If I need to replace my front steps or sidewalk, will I be required to obtain a Certificate of Appropriateness (COA)?

Replacement of front steps or sidewalks will probably not need a COA, as long as the replacement does not fundamentally alter the appearance of the property. For example, according to The Secretary of the Interior's Standards for Rehabilitation of Historic Buildings (the “Standards”) for replacing porch steps, it is permissible to use “…non-wooden steps and flooring where wood will not hold the paint of an Owner’s choice.” The ordinance states that “In relatively minor matters of historic detail, flexibility will be allowed…” unless the listing is more restrictive than the Standards approved by City Council. Reference Section 158.08 (D) (1)

The City of Bowling Green historic preservation ordinance is based on using The Secretary of the Interior's Standards for Rehabilitation of Historic Buildings. Some communities create their own guidelines or create guidelines for specific eras or neighborhoods to match existing architecture. At this time, the HPC and City Council decided to use the Standards, which were created by the federal government and are the standard for historic tax credit projects. This seemed like the best way to begin historic preservation in the City as a universally accepted standards used for historic projects. 

Guidelines for Preserving, Rehabilitating, Restoring, and Reconstructing Historic Buildings (PDF)

The Secretary of the Interior's Standards for the Treatment of Historic Properties (36 CFR Part 68, 1995) consists of four treatment standards—Preservation, Rehabilitation, Restoration, and Reconstruction— and are regulatory for NPS Grants–in–Aid programs. The Secretary of the Interior's Standards for Rehabilitation (36 CFR Part 67, 1990), which are included in the Treatment Standards, are regulatory for the Federal Historic Preservation Tax Incentives program and are the criteria used to determine if a project qualifies as “a certified rehabilitation.” The 1990 and the 1995 versions of the Rehabilitation Standards convey the same intent and provide the same guidance, although they are worded slightly differently, and “shall” replaces “will” in the 1995 version. The Secretary of the Interior's Standards for the Treatment of Historic Properties, in particular the Standards for Rehabilitation, are intended as general guidance for work on all historic properties, are widely used, and have been adopted at the Federal, State, and local levels. Rehabilitation will likely be referenced for most projects to review COA’a for exterior projects. 

The Secretary of the Interior's Standards for the Treatment of Historic Properties: Preservation as a Treatment and Standards for Preservation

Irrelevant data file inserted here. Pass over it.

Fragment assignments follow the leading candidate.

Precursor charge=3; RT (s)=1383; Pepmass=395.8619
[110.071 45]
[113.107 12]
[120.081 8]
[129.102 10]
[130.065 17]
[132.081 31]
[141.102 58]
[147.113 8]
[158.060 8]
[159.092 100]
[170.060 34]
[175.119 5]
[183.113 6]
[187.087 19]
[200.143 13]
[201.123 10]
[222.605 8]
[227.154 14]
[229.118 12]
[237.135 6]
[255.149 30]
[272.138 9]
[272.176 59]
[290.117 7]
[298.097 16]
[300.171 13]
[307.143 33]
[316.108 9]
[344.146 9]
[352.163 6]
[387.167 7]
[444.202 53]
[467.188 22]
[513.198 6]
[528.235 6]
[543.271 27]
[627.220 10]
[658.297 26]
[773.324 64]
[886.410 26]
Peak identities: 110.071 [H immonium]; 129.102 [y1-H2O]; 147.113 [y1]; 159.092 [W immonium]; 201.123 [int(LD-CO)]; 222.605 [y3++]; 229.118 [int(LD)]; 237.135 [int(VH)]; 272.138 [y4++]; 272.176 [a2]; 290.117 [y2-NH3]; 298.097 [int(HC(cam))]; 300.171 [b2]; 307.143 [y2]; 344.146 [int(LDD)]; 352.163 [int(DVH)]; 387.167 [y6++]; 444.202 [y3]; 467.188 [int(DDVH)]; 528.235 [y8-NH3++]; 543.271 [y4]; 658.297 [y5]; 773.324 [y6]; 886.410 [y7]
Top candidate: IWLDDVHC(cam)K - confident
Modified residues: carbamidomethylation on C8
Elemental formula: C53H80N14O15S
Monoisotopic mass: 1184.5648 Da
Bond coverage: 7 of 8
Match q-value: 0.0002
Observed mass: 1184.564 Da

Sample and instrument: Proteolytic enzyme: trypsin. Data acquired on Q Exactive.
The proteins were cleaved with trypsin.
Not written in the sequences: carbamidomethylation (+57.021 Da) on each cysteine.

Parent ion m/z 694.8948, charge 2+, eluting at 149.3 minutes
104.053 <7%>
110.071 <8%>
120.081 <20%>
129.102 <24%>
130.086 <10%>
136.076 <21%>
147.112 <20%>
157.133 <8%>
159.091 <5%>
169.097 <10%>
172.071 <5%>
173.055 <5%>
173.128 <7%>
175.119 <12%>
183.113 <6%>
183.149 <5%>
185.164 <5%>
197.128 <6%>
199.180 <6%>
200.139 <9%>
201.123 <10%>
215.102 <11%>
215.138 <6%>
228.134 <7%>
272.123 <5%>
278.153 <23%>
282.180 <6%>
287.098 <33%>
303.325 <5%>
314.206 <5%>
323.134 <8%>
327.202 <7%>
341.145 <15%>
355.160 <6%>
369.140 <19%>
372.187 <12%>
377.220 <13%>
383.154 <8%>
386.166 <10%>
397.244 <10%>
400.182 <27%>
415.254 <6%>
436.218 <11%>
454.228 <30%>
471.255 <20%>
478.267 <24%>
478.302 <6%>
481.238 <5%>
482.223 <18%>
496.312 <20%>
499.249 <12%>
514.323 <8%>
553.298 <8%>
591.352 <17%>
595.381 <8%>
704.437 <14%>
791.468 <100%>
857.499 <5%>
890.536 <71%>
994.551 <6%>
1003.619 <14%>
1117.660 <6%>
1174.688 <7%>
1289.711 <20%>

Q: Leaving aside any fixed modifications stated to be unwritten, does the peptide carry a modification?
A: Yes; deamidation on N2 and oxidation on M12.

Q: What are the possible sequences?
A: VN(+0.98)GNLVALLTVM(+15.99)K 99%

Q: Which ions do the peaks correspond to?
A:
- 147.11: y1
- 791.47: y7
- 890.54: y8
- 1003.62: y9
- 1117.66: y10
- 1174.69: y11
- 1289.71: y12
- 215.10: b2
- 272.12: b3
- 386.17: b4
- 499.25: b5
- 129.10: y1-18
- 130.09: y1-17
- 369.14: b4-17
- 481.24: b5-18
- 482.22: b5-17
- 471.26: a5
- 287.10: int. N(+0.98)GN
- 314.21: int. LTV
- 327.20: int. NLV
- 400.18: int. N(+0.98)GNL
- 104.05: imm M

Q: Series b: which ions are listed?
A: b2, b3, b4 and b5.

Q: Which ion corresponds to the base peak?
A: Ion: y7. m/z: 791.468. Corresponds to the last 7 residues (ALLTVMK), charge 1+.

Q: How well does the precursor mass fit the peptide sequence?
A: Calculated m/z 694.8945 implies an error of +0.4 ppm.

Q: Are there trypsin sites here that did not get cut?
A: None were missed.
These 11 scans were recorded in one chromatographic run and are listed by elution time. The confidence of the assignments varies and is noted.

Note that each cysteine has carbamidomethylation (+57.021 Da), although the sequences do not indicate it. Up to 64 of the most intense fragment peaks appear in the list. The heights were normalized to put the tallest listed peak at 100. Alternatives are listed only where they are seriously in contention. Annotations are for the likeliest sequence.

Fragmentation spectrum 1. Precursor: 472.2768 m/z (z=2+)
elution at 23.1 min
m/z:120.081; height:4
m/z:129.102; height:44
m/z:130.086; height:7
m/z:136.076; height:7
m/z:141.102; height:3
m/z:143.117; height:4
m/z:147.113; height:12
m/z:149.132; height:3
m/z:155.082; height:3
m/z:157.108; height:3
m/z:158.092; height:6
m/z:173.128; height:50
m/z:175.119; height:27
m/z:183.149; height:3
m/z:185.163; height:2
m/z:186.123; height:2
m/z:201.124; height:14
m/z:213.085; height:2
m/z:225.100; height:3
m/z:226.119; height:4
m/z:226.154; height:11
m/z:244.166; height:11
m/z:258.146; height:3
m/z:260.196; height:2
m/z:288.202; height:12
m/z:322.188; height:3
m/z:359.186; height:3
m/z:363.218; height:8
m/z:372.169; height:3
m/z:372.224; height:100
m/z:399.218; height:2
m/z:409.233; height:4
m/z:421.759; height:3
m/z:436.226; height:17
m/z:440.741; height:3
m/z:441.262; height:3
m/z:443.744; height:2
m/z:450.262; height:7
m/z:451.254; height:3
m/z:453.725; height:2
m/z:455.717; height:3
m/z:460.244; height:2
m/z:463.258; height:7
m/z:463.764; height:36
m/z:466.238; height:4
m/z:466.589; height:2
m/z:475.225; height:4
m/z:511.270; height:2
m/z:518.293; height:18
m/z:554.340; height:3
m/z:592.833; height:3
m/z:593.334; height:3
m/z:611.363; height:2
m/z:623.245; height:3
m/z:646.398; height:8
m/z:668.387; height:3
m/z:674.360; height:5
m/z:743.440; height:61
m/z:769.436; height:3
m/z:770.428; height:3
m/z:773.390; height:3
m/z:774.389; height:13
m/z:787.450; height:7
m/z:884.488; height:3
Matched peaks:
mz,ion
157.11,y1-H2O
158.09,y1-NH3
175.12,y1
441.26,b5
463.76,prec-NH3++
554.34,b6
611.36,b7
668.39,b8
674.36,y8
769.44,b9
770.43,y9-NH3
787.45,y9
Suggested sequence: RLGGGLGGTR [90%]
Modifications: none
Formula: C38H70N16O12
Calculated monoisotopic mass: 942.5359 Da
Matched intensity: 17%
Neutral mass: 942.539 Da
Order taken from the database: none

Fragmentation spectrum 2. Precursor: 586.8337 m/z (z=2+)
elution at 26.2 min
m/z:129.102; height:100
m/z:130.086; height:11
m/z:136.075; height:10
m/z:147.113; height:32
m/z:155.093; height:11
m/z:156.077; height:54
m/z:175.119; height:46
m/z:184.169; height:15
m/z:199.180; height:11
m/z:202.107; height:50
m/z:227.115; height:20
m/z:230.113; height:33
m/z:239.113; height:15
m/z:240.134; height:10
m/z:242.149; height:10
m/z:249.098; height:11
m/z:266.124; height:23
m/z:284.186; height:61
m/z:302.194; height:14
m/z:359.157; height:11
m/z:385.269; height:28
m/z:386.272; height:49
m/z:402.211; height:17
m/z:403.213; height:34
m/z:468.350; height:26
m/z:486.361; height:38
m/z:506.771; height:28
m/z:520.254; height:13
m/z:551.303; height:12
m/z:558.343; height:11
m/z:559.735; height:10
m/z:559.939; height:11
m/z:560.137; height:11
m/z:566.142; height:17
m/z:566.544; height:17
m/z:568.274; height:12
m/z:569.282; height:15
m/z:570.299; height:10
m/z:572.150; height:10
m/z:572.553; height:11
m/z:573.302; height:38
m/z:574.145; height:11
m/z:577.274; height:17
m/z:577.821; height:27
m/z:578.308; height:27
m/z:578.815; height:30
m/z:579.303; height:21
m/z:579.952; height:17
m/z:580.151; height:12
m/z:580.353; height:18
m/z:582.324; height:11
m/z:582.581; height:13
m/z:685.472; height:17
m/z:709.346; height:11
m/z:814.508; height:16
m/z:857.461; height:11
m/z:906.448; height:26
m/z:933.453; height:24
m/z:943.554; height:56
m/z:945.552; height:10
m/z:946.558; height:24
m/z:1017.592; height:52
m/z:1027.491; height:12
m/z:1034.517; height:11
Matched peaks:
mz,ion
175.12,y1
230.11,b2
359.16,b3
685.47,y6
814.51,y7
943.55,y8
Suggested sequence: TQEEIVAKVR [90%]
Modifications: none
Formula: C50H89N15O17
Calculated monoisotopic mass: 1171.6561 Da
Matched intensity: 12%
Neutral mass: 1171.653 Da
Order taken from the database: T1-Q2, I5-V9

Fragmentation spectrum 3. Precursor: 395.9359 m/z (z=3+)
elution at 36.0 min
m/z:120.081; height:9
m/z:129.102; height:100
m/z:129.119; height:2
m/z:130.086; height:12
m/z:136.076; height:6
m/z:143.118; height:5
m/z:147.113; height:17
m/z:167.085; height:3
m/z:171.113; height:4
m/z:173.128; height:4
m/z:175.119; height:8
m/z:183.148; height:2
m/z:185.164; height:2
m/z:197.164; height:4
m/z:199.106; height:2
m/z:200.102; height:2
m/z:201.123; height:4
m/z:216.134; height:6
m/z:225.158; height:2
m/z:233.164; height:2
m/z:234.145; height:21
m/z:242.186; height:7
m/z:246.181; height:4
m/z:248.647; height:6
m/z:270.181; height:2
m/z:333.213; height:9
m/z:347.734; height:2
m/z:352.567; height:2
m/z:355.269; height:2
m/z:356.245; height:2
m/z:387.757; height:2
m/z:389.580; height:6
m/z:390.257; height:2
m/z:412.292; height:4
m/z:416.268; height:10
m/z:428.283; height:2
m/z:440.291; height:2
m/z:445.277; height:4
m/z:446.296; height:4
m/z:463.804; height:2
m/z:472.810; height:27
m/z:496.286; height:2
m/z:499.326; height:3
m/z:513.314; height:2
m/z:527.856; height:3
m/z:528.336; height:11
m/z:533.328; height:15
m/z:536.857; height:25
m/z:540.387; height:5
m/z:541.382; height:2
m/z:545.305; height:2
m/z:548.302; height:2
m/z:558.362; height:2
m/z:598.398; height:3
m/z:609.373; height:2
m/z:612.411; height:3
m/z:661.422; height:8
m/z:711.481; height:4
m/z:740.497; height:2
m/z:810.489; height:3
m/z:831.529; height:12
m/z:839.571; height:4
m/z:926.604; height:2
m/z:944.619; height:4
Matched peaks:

The Secretary of the Interior's Standards for the Treatment of Historic Properties: Rehabilitation as a Treatment and Standards for Rehabilitation 

The Secretary of the Interior's Standards for the Treatment of Historic Properties: Restoration as a Treatment and Standards for Restoration

The Secretary of the Interior's Standards for the Treatment of Historic Properties: Reconstruction as a Treatment and Standards for Reconstruction

Show All Answers

1. Why is Historic Preservation Important to our community?
2. Where do I find the Historic and Architectural Preservation ordinance?
3. What does the Historic and Architectural Preservation Ordinance do?
4. What is required to follow the Historic and Architectural Preservation ordinance?
5. What is the difference between a National Register Listing and a Local Listing?
6. How do I list (locally designate) my property or a district?
7. What are the benefits of my home being locally designated?
8. What are the benefits of my commercial or multi-unit structure being locally designated?
9. Is a non-contributing property or building in a Historic District subject to the same rules as contributing properties?
10. How does the Certificate of Appropriateness (COA) process work?
11. Can I appeal the Historic Preservation Commission’s decision on my Certificate of Appropriateness (COA) application?
12. How long is a Certificate of Appropriateness (COA) valid?
13. What are examples of major exterior work reviewed through a Certificate of Appropriateness (COA)?
14. What are examples of exterior work NOT regulated through a Certificate of Appropriate (COA)?
15. Is a Certificate of Appropriateness (COA) required to repair or replace an exterior, non-historic, deteriorated wooden architectural feature on my historically significant house?
16. For a resident considering a Certificate of Appropriateness (COA) request for major reconstruction of a front porch, is it necessary to appear in front of the HPC?
17. If I need to replace my front steps or sidewalk, will I be required to obtain a Certificate of Appropriateness (COA)?
18. What restrictions will be required for landscaping?
19. Will I need to conform to historic standards when planting trees or shrubs?
20. Can I install a central air conditioning unit or window air conditioners?
21. Does a swimming pool need a Certificate of Appropriateness (COA) approval?
22. Is a Certificate of Appropriateness (COA) required to demolish a historically significant locally listed property, whether listed individually or within a historic district?